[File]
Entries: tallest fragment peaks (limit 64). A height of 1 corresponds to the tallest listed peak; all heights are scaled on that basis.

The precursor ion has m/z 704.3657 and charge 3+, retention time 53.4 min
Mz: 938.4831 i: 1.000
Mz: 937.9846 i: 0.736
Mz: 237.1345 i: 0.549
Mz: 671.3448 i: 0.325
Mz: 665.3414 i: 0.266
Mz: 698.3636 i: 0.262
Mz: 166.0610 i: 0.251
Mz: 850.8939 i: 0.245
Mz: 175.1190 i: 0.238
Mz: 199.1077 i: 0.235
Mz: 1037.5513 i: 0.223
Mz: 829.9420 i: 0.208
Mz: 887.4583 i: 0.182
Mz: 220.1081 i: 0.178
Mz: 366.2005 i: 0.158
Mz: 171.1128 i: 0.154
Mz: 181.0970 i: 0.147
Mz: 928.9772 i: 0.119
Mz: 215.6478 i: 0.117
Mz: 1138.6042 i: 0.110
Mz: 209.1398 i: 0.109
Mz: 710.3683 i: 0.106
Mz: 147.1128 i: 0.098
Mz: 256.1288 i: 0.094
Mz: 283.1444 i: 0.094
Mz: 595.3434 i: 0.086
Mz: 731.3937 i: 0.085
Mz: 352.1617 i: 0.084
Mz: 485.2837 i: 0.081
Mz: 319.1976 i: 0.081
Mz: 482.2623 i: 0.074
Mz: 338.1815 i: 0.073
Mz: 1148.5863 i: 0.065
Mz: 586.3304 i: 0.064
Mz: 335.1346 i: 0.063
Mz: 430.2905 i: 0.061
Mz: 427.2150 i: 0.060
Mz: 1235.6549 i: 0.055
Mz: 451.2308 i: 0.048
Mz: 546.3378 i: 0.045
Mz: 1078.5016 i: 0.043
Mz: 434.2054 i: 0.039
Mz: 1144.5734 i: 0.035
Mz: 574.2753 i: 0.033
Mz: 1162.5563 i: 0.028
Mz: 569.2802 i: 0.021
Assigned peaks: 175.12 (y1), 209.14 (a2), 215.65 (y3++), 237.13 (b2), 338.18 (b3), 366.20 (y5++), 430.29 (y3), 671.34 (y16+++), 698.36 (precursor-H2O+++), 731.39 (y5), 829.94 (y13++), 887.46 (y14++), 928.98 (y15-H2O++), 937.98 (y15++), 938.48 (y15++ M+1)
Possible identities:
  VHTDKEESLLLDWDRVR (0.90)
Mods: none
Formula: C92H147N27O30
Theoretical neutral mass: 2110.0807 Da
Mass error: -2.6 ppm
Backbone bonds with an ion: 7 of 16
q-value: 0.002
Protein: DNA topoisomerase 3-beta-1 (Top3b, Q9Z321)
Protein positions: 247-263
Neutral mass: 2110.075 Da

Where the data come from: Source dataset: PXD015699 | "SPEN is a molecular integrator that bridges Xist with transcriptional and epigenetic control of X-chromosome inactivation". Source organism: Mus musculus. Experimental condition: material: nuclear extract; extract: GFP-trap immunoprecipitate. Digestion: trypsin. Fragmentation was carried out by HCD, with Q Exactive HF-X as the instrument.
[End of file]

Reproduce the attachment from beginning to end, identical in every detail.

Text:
Entries: tallest fragment peaks (limit 64). A height of 1 corresponds to the tallest listed peak; all heights are scaled on that basis.

The precursor ion has m/z 704.3657 and charge 3+, retention time 53.4 min
Mz: 938.4831 i: 1.000
Mz: 937.9846 i: 0.736
Mz: 237.1345 i: 0.549
Mz: 671.3448 i: 0.325
Mz: 665.3414 i: 0.266
Mz: 698.3636 i: 0.262
Mz: 166.0610 i: 0.251
Mz: 850.8939 i: 0.245
Mz: 175.1190 i: 0.238
Mz: 199.1077 i: 0.235
Mz: 1037.5513 i: 0.223
Mz: 829.9420 i: 0.208
Mz: 887.4583 i: 0.182
Mz: 220.1081 i: 0.178
Mz: 366.2005 i: 0.158
Mz: 171.1128 i: 0.154
Mz: 181.0970 i: 0.147
Mz: 928.9772 i: 0.119
Mz: 215.6478 i: 0.117
Mz: 1138.6042 i: 0.110
Mz: 209.1398 i: 0.109
Mz: 710.3683 i: 0.106
Mz: 147.1128 i: 0.098
Mz: 256.1288 i: 0.094
Mz: 283.1444 i: 0.094
Mz: 595.3434 i: 0.086
Mz: 731.3937 i: 0.085
Mz: 352.1617 i: 0.084
Mz: 485.2837 i: 0.081
Mz: 319.1976 i: 0.081
Mz: 482.2623 i: 0.074
Mz: 338.1815 i: 0.073
Mz: 1148.5863 i: 0.065
Mz: 586.3304 i: 0.064
Mz: 335.1346 i: 0.063
Mz: 430.2905 i: 0.061
Mz: 427.2150 i: 0.060
Mz: 1235.6549 i: 0.055
Mz: 451.2308 i: 0.048
Mz: 546.3378 i: 0.045
Mz: 1078.5016 i: 0.043
Mz: 434.2054 i: 0.039
Mz: 1144.5734 i: 0.035
Mz: 574.2753 i: 0.033
Mz: 1162.5563 i: 0.028
Mz: 569.2802 i: 0.021
Assigned peaks: 175.12 (y1), 209.14 (a2), 215.65 (y3++), 237.13 (b2), 338.18 (b3), 366.20 (y5++), 430.29 (y3), 671.34 (y16+++), 698.36 (precursor-H2O+++), 731.39 (y5), 829.94 (y13++), 887.46 (y14++), 928.98 (y15-H2O++), 937.98 (y15++), 938.48 (y15++ M+1)
Possible identities:
  VHTDKEESLLLDWDRVR (0.90)
Mods: none
Formula: C92H147N27O30
Theoretical neutral mass: 2110.0807 Da
Mass error: -2.6 ppm
Backbone bonds with an ion: 7 of 16
q-value: 0.002
Protein: DNA topoisomerase 3-beta-1 (Top3b, Q9Z321)
Protein positions: 247-263
Neutral mass: 2110.075 Da

Where the data come from: Source dataset: PXD015699 | "SPEN is a molecular integrator that bridges Xist with transcriptional and epigenetic control of X-chromosome inactivation". Source organism: Mus musculus. Experimental condition: material: nuclear extract; extract: GFP-trap immunoprecipitate. Digestion: trypsin. Fragmentation was carried out by HCD, with Q Exactive HF-X as the instrument.